It would be very hard to find someone who had a television in their house growing up and didn’t spend a big chunk of their childhood basking in the warm glow of Mr. Rogers’ beatific smile. Today we celebrate the great man’s birthday (he would’ve been 84) with a few things you might not know about his historic children’s TV show. 

Fred Rogers’ work in television is more than just a quaintly nostalgic relic of a simpler time. ‘Mister Rogers’ Neighborhood’ was a staple of every young child’s growth, and a deep part of helping them understand a world that could seem totally foreign at times. It strived to be more than just a show to keep kids with short attention spans entertained– it spoke to children in ways that no other children’s show has since about everything from learning to tie their shoelaces to serious subjects like divorce. And unlike other kids’ shows that were focused more on selling sugary cereals or overpriced hunks of plastic, its host and creator was interested in improving a child’s development, not their attention, even as the medium itself was changing all around it.

So on “Won’t You Be My Neighbor Day,” we look back at TV’s most famous neighbor and the neighborhood he created. Take a look at a few things you might not know about Mr. Rogers. (No, he wasn’t a Marine sniper. That’s an urban legend.)

1. Fred Rogers got into children’s television because he wanted to change it

Presidential Medal of Freedom Award Presented george w. bush fred rogers

Fred Rogers didn’t intend to make himself a famous face or even a part of children’s television. In fact, he had a great disdain for it. A native of Latrobe, PA, and a graduate of Rollins College in Winter Park, FL, Rogers actually earned his bachelor’s degree in musical composition and later a divinity degree from the Pittsburgh Theological Seminary. (He was an ordained Presbyterian minister throughout his life.) Just as he planned to enroll in divinity school, he noticed a kids’ show on TV, a relatively new medium at the time, featuring silly characters mindlessly hitting each other with pies. Rogers said he “hated it so” and thought, “Why do we have to show demeaning behavior?” and decided then and there to work in television.

2. He put himself on the air for his first show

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Thanks to his musical background, Rogers was able to find work as a floor director with NBC on various variety shows until 1952, when the nation’s first community-funded TV station in Pittsburgh invited him to serve as its program director. The station needed a children’s program to put on the air, but when no one stepped forward, he stepped in and created one himself. ‘The Children’s Corner’ starred Josie Carey and Rogers, who handled all of the puppetry. Production values might have been low, but the response was overwhelmingly positive with the show earning national acclaim and even some awards. The puppet characters Rogers created for the show would eventually move to the Land of Make Believe.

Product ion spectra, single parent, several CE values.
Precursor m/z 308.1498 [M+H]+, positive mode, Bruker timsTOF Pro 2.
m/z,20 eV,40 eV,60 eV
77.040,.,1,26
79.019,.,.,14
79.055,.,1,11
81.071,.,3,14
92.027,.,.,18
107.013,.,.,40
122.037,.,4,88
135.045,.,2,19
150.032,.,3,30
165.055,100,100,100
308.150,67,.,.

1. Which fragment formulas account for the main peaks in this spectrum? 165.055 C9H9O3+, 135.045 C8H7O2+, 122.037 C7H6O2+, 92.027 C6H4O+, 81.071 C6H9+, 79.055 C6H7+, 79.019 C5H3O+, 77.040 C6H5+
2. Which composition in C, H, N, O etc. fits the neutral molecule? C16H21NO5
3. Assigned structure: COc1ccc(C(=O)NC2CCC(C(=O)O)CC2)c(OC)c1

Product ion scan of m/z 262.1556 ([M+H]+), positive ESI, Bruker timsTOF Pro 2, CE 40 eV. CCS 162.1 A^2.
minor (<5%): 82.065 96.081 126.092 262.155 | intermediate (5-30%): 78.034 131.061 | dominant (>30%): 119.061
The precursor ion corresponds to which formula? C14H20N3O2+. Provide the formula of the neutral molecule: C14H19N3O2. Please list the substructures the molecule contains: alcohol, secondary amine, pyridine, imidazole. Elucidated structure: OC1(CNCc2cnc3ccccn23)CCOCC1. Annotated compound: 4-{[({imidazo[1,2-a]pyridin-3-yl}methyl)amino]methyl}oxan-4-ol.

3. He wore his trademark sneakers to cut down on noise on set

Since Rogers was in charge of every puppet on ‘The Children’s Corner,’ running from set to set in a pair of hard sole dress shoes on a hard floor could make a lot of noise on live television. After a few episodes, Rogers decided that a pair of sneakers would be much quieter, so he changed into them at the start of taping for every episode. The tradition carried over to ‘Mister Rogers’ Neighborhood,’ when he would change into his trademark sweaters and tennis shoes as he sang the show’s iconic opening theme.

4. When the show was about to be canceled, mothers went door-to-door to raise money to keep it on the air

mr rogers

Before making his debut on public television, Rogers finished his divinity degree in the early ’60s and moved to Canada where he created and hosted a 15-minute show for the Canadian Broadcasting Company called ‘Misterrogers.’ He eventually returned to Pittsburgh and took his show and its characters with him to the National Educational Television system and created what we now know as ‘Mister Rogers’ Neighborhood.’

Unfortunately, money was tight and the NET eventually ran out of money altogether, threatening Rogers’ creation from returning to the airwaves for another season. Rogers said in an interview that a group of mothers in Boston, MA, fought to keep the show from getting canceled by going door-to-door and asking for donations because they “felt it was essential to keep these shows on the air.”

Bill McCurdy, president of the Sears-Roebuck Foundation, read about the fundraising drive and decided to sponsor Rogers’ show, a relationship that would last more than 20 years. According to an interview with David Newell, the actor who played Mr. McFeely, Rogers wanted to thank McCurdy for his support by naming the delivery man on the show after him. But the name was eventually changed to Mr. McFeely (Rogers’ middle name) just 20 minutes before the character made its debut on the air because using the name of a sponsor seemed too “self-serving.”

5. The puppets in the Land of Make Believe are named after Rogers’ family and friends